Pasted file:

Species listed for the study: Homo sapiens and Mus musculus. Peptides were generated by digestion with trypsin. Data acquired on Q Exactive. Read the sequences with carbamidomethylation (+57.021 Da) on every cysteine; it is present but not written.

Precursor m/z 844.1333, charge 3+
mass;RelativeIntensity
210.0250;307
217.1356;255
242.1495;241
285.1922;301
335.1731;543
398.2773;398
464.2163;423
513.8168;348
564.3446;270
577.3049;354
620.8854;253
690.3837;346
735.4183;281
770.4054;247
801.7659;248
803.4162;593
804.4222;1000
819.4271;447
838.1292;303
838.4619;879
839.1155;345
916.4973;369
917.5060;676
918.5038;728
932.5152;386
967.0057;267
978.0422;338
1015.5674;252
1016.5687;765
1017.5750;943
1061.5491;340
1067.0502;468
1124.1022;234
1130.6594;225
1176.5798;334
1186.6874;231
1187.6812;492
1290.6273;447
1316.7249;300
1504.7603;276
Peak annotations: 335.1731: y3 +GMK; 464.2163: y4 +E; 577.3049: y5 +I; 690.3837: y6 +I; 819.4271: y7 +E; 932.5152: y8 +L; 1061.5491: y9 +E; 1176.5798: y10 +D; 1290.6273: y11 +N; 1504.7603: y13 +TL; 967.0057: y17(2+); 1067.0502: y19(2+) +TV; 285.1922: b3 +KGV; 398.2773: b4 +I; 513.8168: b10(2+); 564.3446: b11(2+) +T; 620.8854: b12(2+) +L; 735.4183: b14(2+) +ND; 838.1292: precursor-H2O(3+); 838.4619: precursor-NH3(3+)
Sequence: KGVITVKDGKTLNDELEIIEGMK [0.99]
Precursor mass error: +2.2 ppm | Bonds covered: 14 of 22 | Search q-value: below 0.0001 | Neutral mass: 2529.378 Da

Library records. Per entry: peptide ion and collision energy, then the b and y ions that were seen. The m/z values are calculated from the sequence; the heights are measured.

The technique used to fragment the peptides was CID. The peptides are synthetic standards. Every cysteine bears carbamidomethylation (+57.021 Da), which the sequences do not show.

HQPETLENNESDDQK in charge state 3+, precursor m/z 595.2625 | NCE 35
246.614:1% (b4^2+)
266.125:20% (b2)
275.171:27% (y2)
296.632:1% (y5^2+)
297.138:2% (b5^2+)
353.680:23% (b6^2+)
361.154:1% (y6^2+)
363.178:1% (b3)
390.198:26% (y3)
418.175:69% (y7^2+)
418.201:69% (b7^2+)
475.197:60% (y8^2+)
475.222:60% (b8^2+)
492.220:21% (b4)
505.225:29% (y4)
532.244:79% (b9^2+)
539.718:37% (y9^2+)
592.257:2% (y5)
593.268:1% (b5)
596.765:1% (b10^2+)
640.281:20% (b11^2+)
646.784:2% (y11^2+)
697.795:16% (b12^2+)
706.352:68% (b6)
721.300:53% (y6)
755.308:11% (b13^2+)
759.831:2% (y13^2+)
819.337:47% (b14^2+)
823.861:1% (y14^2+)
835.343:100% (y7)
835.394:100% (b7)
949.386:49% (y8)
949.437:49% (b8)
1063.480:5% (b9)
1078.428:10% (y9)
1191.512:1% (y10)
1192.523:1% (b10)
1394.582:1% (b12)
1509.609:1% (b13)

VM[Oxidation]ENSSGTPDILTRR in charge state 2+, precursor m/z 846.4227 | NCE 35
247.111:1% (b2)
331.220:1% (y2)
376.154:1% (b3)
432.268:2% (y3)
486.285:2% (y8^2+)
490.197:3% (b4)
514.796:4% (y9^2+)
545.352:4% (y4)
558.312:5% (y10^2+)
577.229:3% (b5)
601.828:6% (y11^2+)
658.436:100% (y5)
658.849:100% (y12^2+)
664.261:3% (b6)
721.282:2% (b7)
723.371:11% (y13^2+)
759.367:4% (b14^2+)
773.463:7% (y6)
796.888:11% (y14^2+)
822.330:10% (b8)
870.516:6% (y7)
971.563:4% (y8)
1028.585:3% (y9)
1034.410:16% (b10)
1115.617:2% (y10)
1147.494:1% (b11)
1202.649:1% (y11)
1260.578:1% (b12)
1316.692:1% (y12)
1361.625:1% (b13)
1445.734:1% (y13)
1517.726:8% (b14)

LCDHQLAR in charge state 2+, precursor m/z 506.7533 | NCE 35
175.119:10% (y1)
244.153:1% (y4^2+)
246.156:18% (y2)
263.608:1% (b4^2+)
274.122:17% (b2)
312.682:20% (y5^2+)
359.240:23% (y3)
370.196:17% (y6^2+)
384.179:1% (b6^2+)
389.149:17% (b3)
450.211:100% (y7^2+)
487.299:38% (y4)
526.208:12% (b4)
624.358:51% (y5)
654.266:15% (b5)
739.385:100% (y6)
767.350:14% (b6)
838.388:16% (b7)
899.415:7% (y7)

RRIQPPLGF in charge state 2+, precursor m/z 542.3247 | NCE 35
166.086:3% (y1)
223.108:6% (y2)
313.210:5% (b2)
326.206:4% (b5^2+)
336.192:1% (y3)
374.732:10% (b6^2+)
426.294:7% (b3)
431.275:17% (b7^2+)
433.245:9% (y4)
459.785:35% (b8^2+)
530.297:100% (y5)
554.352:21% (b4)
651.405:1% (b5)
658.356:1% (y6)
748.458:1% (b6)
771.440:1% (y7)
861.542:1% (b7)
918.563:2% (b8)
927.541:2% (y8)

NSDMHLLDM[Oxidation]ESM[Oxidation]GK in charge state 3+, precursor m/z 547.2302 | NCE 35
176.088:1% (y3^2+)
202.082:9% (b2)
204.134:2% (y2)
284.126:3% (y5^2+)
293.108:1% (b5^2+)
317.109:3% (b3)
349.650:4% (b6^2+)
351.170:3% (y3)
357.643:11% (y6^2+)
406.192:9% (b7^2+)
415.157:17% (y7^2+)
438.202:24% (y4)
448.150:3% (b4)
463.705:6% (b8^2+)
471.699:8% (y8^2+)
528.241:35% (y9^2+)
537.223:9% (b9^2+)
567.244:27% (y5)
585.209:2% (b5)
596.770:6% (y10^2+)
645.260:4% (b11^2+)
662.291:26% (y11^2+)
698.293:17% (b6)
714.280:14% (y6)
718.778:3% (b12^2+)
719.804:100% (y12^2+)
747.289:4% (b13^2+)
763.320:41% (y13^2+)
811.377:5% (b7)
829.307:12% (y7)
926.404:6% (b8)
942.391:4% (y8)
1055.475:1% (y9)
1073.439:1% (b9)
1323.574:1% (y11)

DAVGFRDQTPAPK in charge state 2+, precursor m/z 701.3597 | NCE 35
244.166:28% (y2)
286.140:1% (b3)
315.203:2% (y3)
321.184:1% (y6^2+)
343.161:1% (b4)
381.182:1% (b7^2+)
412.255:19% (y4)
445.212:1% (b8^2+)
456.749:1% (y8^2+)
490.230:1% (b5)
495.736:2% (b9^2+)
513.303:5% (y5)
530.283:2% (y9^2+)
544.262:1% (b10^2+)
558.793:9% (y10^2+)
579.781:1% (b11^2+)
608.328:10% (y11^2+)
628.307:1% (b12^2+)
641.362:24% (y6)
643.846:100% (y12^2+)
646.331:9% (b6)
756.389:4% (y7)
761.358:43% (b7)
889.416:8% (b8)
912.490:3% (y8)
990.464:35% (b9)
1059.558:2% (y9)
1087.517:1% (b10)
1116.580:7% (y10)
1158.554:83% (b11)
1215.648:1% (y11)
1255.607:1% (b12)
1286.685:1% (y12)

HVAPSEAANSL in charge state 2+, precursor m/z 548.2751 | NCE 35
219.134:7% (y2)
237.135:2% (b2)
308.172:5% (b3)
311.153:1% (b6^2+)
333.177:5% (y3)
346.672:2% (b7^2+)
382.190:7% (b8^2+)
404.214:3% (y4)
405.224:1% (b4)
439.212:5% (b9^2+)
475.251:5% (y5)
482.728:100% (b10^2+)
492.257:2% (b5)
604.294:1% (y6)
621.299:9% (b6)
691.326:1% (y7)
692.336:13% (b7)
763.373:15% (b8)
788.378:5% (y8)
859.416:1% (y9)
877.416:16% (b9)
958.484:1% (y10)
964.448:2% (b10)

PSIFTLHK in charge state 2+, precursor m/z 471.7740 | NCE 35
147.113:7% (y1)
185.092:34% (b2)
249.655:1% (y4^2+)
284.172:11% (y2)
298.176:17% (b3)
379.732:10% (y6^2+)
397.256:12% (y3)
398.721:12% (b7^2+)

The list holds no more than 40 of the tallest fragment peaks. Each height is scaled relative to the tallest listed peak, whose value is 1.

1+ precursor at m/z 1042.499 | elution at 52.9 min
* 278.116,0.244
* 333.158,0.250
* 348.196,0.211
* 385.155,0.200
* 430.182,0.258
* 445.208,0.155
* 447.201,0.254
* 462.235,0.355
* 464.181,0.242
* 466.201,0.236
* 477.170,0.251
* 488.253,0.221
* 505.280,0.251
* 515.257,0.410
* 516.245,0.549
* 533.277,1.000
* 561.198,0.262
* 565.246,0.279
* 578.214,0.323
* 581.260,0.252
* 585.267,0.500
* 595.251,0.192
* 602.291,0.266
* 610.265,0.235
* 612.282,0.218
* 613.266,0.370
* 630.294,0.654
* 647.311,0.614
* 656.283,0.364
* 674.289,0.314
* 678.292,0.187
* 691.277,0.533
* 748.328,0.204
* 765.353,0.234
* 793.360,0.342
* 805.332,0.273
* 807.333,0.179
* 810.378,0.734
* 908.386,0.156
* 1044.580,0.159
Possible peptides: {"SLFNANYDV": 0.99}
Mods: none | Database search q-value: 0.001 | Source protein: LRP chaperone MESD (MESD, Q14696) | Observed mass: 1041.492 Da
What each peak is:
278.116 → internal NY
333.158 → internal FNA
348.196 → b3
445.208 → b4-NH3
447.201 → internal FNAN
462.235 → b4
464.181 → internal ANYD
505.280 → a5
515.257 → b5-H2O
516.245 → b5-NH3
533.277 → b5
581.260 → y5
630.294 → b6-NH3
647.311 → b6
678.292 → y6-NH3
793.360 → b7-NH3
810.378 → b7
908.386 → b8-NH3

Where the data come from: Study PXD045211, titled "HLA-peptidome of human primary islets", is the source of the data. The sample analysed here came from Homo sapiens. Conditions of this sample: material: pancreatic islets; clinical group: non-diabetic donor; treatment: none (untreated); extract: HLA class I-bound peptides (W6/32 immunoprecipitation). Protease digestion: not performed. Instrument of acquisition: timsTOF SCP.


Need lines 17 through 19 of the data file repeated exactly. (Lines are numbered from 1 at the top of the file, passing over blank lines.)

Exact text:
770.4054;247
801.7659;248
803.4162;593